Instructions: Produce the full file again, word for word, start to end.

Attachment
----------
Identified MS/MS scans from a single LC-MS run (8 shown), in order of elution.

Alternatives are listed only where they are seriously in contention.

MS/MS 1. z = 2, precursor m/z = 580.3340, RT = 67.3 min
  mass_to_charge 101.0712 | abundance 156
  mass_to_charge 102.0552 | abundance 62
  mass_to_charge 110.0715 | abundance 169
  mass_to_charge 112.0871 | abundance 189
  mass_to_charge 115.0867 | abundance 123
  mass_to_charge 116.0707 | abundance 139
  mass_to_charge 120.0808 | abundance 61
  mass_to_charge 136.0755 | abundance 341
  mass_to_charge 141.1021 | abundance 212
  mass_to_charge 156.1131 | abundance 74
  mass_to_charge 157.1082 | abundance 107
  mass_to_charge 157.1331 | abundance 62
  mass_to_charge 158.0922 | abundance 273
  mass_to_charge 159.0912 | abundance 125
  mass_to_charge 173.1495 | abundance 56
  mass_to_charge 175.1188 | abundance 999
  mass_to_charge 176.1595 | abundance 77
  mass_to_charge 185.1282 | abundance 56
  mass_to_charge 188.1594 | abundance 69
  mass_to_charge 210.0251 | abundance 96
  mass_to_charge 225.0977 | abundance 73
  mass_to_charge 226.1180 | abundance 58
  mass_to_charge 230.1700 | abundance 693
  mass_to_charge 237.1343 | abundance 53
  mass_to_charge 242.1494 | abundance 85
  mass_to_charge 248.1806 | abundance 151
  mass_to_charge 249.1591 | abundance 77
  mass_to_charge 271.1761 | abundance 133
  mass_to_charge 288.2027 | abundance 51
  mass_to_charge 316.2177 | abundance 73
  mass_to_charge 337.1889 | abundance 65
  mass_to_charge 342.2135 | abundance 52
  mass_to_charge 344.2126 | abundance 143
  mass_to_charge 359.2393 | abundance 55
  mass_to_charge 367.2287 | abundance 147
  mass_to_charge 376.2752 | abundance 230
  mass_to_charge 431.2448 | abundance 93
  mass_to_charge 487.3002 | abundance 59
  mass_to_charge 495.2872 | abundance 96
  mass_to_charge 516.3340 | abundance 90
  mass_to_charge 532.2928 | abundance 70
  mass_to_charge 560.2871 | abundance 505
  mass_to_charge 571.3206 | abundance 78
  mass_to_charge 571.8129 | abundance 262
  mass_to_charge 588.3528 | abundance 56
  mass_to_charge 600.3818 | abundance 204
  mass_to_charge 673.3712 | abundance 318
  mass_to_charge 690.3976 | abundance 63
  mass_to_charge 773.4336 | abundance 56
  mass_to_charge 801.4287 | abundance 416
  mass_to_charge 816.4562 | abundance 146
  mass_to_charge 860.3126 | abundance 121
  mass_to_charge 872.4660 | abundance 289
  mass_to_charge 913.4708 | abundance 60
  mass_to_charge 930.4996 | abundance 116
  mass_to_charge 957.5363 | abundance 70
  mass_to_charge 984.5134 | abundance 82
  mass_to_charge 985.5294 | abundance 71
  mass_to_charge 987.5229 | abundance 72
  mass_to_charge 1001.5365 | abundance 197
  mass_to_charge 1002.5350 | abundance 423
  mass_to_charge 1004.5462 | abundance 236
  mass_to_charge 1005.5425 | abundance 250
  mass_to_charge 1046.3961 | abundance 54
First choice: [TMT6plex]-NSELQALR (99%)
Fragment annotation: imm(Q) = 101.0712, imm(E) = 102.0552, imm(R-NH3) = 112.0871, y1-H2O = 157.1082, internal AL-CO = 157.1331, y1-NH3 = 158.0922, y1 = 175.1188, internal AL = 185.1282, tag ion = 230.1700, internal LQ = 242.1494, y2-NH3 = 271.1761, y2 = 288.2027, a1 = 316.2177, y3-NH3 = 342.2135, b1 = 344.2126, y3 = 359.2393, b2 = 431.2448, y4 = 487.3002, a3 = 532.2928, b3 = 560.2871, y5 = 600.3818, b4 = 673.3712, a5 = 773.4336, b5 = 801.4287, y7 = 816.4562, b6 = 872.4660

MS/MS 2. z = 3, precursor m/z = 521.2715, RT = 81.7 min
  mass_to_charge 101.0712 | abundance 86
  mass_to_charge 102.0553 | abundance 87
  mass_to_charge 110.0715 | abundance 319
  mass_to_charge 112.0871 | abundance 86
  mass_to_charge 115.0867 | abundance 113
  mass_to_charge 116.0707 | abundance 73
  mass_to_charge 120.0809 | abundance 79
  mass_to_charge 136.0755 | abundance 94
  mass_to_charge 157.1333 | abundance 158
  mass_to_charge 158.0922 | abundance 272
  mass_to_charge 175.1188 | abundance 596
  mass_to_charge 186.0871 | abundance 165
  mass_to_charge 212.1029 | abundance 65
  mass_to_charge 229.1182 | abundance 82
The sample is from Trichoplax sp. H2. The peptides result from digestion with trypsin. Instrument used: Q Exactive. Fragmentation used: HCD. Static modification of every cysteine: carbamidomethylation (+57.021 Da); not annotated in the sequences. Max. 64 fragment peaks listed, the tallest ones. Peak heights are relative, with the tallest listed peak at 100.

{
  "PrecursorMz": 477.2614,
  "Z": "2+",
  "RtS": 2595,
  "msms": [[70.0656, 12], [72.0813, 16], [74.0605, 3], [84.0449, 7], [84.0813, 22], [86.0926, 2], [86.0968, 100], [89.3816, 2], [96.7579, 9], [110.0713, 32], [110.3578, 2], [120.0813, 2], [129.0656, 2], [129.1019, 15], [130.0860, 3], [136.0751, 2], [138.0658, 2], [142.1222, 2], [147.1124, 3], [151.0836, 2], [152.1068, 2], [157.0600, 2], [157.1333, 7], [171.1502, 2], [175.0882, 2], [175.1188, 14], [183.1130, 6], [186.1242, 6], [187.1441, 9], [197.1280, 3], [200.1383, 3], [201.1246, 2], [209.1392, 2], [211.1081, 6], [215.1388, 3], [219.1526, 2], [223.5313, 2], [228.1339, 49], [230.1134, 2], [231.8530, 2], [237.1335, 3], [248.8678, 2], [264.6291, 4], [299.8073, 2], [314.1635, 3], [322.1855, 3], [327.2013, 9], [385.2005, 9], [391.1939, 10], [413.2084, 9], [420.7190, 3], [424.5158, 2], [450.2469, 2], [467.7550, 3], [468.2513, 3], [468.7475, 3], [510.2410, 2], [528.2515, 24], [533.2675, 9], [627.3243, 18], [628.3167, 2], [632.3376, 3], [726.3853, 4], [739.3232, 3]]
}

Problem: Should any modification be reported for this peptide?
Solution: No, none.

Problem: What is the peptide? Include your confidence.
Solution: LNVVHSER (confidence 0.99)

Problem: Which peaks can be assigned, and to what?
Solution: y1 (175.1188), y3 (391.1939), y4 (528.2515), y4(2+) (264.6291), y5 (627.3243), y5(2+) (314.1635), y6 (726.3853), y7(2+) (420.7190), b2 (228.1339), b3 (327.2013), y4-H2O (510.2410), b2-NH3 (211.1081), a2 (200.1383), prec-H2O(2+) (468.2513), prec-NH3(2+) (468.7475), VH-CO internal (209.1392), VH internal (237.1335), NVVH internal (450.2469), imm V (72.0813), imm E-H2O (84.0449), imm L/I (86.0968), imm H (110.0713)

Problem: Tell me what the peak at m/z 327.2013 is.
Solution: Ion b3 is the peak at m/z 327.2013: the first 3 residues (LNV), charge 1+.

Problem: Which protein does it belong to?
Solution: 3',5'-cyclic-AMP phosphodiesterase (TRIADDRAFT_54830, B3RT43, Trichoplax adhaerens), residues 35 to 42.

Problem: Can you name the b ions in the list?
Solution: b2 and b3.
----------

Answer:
Identified MS/MS scans from a single LC-MS run (8 shown), in order of elution.

Alternatives are listed only where they are seriously in contention.

MS/MS 1. z = 2, precursor m/z = 580.3340, RT = 67.3 min
  mass_to_charge 101.0712 | abundance 156
  mass_to_charge 102.0552 | abundance 62
  mass_to_charge 110.0715 | abundance 169
  mass_to_charge 112.0871 | abundance 189
  mass_to_charge 115.0867 | abundance 123
  mass_to_charge 116.0707 | abundance 139
  mass_to_charge 120.0808 | abundance 61
  mass_to_charge 136.0755 | abundance 341
  mass_to_charge 141.1021 | abundance 212
  mass_to_charge 156.1131 | abundance 74
  mass_to_charge 157.1082 | abundance 107
  mass_to_charge 157.1331 | abundance 62
  mass_to_charge 158.0922 | abundance 273
  mass_to_charge 159.0912 | abundance 125
  mass_to_charge 173.1495 | abundance 56
  mass_to_charge 175.1188 | abundance 999
  mass_to_charge 176.1595 | abundance 77
  mass_to_charge 185.1282 | abundance 56
  mass_to_charge 188.1594 | abundance 69
  mass_to_charge 210.0251 | abundance 96
  mass_to_charge 225.0977 | abundance 73
  mass_to_charge 226.1180 | abundance 58
  mass_to_charge 230.1700 | abundance 693
  mass_to_charge 237.1343 | abundance 53
  mass_to_charge 242.1494 | abundance 85
  mass_to_charge 248.1806 | abundance 151
  mass_to_charge 249.1591 | abundance 77
  mass_to_charge 271.1761 | abundance 133
  mass_to_charge 288.2027 | abundance 51
  mass_to_charge 316.2177 | abundance 73
  mass_to_charge 337.1889 | abundance 65
  mass_to_charge 342.2135 | abundance 52
  mass_to_charge 344.2126 | abundance 143
  mass_to_charge 359.2393 | abundance 55
  mass_to_charge 367.2287 | abundance 147
  mass_to_charge 376.2752 | abundance 230
  mass_to_charge 431.2448 | abundance 93
  mass_to_charge 487.3002 | abundance 59
  mass_to_charge 495.2872 | abundance 96
  mass_to_charge 516.3340 | abundance 90
  mass_to_charge 532.2928 | abundance 70
  mass_to_charge 560.2871 | abundance 505
  mass_to_charge 571.3206 | abundance 78
  mass_to_charge 571.8129 | abundance 262
  mass_to_charge 588.3528 | abundance 56
  mass_to_charge 600.3818 | abundance 204
  mass_to_charge 673.3712 | abundance 318
  mass_to_charge 690.3976 | abundance 63
  mass_to_charge 773.4336 | abundance 56
  mass_to_charge 801.4287 | abundance 416
  mass_to_charge 816.4562 | abundance 146
  mass_to_charge 860.3126 | abundance 121
  mass_to_charge 872.4660 | abundance 289
  mass_to_charge 913.4708 | abundance 60
  mass_to_charge 930.4996 | abundance 116
  mass_to_charge 957.5363 | abundance 70
  mass_to_charge 984.5134 | abundance 82
  mass_to_charge 985.5294 | abundance 71
  mass_to_charge 987.5229 | abundance 72
  mass_to_charge 1001.5365 | abundance 197
  mass_to_charge 1002.5350 | abundance 423
  mass_to_charge 1004.5462 | abundance 236
  mass_to_charge 1005.5425 | abundance 250
  mass_to_charge 1046.3961 | abundance 54
First choice: [TMT6plex]-NSELQALR (99%)
Fragment annotation: imm(Q) = 101.0712, imm(E) = 102.0552, imm(R-NH3) = 112.0871, y1-H2O = 157.1082, internal AL-CO = 157.1331, y1-NH3 = 158.0922, y1 = 175.1188, internal AL = 185.1282, tag ion = 230.1700, internal LQ = 242.1494, y2-NH3 = 271.1761, y2 = 288.2027, a1 = 316.2177, y3-NH3 = 342.2135, b1 = 344.2126, y3 = 359.2393, b2 = 431.2448, y4 = 487.3002, a3 = 532.2928, b3 = 560.2871, y5 = 600.3818, b4 = 673.3712, a5 = 773.4336, b5 = 801.4287, y7 = 816.4562, b6 = 872.4660

MS/MS 2. z = 3, precursor m/z = 521.2715, RT = 81.7 min
  mass_to_charge 101.0712 | abundance 86
  mass_to_charge 102.0553 | abundance 87
  mass_to_charge 110.0715 | abundance 319
  mass_to_charge 112.0871 | abundance 86
  mass_to_charge 115.0867 | abundance 113
  mass_to_charge 116.0707 | abundance 73
  mass_to_charge 120.0809 | abundance 79
  mass_to_charge 136.0755 | abundance 94
  mass_to_charge 157.1333 | abundance 158
  mass_to_charge 158.0922 | abundance 272
  mass_to_charge 175.1188 | abundance 596
  mass_to_charge 186.0871 | abundance 165
  mass_to_charge 212.1029 | abundance 65
  mass_to_charge 229.1182 | abundance 82
The sample is from Trichoplax sp. H2. The peptides result from digestion with trypsin. Instrument used: Q Exactive. Fragmentation used: HCD. Static modification of every cysteine: carbamidomethylation (+57.021 Da); not annotated in the sequences. Max. 64 fragment peaks listed, the tallest ones. Peak heights are relative, with the tallest listed peak at 100.

{
  "PrecursorMz": 477.2614,
  "Z": "2+",
  "RtS": 2595,
  "msms": [[70.0656, 12], [72.0813, 16], [74.0605, 3], [84.0449, 7], [84.0813, 22], [86.0926, 2], [86.0968, 100], [89.3816, 2], [96.7579, 9], [110.0713, 32], [110.3578, 2], [120.0813, 2], [129.0656, 2], [129.1019, 15], [130.0860, 3], [136.0751, 2], [138.0658, 2], [142.1222, 2], [147.1124, 3], [151.0836, 2], [152.1068, 2], [157.0600, 2], [157.1333, 7], [171.1502, 2], [175.0882, 2], [175.1188, 14], [183.1130, 6], [186.1242, 6], [187.1441, 9], [197.1280, 3], [200.1383, 3], [201.1246, 2], [209.1392, 2], [211.1081, 6], [215.1388, 3], [219.1526, 2], [223.5313, 2], [228.1339, 49], [230.1134, 2], [231.8530, 2], [237.1335, 3], [248.8678, 2], [264.6291, 4], [299.8073, 2], [314.1635, 3], [322.1855, 3], [327.2013, 9], [385.2005, 9], [391.1939, 10], [413.2084, 9], [420.7190, 3], [424.5158, 2], [450.2469, 2], [467.7550, 3], [468.2513, 3], [468.7475, 3], [510.2410, 2], [528.2515, 24], [533.2675, 9], [627.3243, 18], [628.3167, 2], [632.3376, 3], [726.3853, 4], [739.3232, 3]]
}

Problem: Should any modification be reported for this peptide?
Solution: No, none.

Problem: What is the peptide? Include your confidence.
Solution: LNVVHSER (confidence 0.99)

Problem: Which peaks can be assigned, and to what?
Solution: y1 (175.1188), y3 (391.1939), y4 (528.2515), y4(2+) (264.6291), y5 (627.3243), y5(2+) (314.1635), y6 (726.3853), y7(2+) (420.7190), b2 (228.1339), b3 (327.2013), y4-H2O (510.2410), b2-NH3 (211.1081), a2 (200.1383), prec-H2O(2+) (468.2513), prec-NH3(2+) (468.7475), VH-CO internal (209.1392), VH internal (237.1335), NVVH internal (450.2469), imm V (72.0813), imm E-H2O (84.0449), imm L/I (86.0968), imm H (110.0713)

Problem: Tell me what the peak at m/z 327.2013 is.
Solution: Ion b3 is the peak at m/z 327.2013: the first 3 residues (LNV), charge 1+.

Problem: Which protein does it belong to?
Solution: 3',5'-cyclic-AMP phosphodiesterase (TRIADDRAFT_54830, B3RT43, Trichoplax adhaerens), residues 35 to 42.

Problem: Can you name the b ions in the list?
Solution: b2 and b3.